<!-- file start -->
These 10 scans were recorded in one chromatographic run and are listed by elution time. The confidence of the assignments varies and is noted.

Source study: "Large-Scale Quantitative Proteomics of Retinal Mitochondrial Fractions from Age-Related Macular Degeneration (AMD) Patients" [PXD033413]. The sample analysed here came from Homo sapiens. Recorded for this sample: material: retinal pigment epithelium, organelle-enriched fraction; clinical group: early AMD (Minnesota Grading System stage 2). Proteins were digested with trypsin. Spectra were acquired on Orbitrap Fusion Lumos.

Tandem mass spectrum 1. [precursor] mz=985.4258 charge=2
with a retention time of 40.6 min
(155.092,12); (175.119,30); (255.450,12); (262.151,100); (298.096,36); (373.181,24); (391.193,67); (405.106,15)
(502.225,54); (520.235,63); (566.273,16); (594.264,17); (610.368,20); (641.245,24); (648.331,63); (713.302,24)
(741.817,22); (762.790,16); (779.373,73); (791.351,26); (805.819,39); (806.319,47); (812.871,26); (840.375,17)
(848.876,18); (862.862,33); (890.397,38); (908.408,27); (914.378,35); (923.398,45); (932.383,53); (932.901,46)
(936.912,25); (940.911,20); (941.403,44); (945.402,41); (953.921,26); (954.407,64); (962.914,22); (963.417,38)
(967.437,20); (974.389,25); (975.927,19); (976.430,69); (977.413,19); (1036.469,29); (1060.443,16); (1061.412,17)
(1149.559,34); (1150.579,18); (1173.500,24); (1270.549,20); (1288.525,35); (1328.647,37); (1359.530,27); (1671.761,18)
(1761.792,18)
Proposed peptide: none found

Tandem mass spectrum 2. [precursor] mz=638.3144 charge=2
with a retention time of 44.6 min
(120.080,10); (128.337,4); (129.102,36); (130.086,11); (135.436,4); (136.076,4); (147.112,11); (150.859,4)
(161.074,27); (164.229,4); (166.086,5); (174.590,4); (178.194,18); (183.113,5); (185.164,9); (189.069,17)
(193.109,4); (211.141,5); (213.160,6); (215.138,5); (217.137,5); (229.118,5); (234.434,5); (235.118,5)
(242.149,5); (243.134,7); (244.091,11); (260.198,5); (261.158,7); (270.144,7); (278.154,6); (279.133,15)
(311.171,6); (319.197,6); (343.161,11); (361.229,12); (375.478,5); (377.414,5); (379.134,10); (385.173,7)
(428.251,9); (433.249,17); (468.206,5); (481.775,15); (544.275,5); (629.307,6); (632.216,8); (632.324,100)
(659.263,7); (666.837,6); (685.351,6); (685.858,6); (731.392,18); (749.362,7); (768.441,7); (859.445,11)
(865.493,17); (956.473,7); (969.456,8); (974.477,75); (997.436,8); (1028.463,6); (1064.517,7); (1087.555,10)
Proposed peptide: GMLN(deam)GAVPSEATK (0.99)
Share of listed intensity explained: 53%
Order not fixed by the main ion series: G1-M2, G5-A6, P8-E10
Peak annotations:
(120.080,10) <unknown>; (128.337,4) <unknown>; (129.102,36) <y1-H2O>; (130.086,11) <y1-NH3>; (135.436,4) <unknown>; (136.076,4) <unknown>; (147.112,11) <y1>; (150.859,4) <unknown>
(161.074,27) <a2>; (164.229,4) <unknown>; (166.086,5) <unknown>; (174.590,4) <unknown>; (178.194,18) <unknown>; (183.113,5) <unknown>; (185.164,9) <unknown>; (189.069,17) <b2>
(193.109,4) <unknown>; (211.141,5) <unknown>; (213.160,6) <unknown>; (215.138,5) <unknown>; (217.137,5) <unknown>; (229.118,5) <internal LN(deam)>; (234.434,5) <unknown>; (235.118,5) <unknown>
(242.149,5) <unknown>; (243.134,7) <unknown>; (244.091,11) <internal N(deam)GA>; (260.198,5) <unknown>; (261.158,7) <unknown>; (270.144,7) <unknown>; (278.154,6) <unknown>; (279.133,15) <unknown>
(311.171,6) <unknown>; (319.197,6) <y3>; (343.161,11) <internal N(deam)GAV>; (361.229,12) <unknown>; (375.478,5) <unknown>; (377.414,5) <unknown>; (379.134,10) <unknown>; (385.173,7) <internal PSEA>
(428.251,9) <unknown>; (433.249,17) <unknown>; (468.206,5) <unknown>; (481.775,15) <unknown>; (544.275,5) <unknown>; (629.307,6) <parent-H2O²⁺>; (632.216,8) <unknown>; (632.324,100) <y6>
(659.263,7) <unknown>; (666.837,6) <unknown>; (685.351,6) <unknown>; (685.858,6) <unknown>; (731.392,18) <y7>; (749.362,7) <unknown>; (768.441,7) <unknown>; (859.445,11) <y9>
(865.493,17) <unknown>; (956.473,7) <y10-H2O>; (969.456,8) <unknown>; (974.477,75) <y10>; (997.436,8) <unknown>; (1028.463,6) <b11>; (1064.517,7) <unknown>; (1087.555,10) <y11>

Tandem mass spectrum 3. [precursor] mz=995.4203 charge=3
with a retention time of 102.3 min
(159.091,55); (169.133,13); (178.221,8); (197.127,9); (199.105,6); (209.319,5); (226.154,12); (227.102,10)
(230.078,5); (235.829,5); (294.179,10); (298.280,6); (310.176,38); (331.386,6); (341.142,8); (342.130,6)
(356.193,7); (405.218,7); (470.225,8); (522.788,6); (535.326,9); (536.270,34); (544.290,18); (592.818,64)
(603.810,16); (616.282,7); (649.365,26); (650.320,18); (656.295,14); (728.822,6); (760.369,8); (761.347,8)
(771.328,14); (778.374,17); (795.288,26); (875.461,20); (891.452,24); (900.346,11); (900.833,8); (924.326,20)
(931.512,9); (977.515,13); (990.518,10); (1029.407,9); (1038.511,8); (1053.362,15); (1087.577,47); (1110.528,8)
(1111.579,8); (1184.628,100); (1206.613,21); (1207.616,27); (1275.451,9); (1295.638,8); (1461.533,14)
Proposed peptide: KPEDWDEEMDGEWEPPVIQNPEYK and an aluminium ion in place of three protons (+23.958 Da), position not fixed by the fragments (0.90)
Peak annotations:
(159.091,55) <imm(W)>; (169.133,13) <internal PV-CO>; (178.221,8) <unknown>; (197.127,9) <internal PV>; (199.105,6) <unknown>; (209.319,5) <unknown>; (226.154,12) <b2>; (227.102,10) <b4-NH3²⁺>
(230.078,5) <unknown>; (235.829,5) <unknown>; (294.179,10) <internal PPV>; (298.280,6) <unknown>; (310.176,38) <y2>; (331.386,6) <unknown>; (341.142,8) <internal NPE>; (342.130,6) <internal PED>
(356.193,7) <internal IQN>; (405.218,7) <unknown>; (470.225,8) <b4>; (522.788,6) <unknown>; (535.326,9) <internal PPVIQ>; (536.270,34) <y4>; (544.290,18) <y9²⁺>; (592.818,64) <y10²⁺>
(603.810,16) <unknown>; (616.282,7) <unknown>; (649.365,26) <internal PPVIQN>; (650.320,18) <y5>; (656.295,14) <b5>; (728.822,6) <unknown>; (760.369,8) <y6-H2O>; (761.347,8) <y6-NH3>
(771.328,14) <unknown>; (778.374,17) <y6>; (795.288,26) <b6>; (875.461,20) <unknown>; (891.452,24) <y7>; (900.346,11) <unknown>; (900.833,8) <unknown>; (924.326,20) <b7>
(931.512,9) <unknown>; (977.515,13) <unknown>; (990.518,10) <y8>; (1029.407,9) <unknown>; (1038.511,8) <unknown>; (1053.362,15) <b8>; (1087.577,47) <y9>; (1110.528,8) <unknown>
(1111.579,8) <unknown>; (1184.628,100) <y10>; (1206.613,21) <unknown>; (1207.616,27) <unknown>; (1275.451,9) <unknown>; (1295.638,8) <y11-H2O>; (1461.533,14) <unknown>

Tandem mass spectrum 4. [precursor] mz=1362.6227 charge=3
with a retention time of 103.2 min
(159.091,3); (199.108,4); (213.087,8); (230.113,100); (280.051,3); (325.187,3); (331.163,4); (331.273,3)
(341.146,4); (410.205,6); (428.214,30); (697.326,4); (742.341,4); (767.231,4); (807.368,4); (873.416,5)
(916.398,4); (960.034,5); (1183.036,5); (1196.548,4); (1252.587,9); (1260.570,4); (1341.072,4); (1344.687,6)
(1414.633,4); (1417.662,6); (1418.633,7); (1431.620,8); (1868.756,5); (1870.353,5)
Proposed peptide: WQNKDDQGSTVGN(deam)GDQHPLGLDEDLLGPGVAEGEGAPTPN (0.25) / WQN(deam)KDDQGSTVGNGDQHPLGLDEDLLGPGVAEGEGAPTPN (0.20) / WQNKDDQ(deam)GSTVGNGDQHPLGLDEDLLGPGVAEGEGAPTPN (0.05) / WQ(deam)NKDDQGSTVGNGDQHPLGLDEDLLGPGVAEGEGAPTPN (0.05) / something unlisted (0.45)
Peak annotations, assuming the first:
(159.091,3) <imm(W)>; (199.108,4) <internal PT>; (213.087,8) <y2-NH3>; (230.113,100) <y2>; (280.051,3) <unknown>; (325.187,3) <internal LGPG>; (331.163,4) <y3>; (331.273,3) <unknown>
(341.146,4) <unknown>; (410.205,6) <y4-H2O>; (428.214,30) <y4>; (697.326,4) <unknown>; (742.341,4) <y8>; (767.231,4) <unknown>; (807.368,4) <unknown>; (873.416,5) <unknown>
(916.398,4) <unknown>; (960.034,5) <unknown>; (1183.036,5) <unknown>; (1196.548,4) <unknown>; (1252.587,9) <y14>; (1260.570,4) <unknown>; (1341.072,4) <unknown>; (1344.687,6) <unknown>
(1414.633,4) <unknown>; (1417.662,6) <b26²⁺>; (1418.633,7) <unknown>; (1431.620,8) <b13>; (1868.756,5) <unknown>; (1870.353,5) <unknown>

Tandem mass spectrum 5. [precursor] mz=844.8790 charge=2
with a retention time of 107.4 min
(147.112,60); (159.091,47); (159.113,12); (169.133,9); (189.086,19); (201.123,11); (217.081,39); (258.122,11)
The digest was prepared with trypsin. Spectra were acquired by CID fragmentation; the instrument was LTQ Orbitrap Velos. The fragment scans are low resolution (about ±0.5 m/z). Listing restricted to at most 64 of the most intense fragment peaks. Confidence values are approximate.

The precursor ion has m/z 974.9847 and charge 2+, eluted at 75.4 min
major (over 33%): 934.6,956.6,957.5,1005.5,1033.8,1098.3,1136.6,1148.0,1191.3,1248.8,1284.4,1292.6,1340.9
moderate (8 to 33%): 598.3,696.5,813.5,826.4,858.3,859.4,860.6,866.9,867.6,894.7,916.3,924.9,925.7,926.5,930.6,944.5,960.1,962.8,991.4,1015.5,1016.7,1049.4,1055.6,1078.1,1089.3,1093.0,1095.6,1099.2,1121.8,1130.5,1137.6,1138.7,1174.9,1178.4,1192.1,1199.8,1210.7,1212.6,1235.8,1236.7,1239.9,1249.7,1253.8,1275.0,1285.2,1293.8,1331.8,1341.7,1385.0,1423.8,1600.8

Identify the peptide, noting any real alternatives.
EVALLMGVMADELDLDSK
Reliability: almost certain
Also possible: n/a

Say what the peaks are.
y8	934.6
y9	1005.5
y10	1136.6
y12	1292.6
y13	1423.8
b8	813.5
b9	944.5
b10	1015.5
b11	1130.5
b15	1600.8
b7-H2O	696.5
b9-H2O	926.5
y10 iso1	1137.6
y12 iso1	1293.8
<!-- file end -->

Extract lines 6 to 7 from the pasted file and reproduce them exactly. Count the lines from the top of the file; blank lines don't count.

(502.225,54); (520.235,63); (566.273,16); (594.264,17); (610.368,20); (641.245,24); (648.331,63); (713.302,24)
(741.817,22); (762.790,16); (779.373,73); (791.351,26); (805.819,39); (806.319,47); (812.871,26); (840.375,17)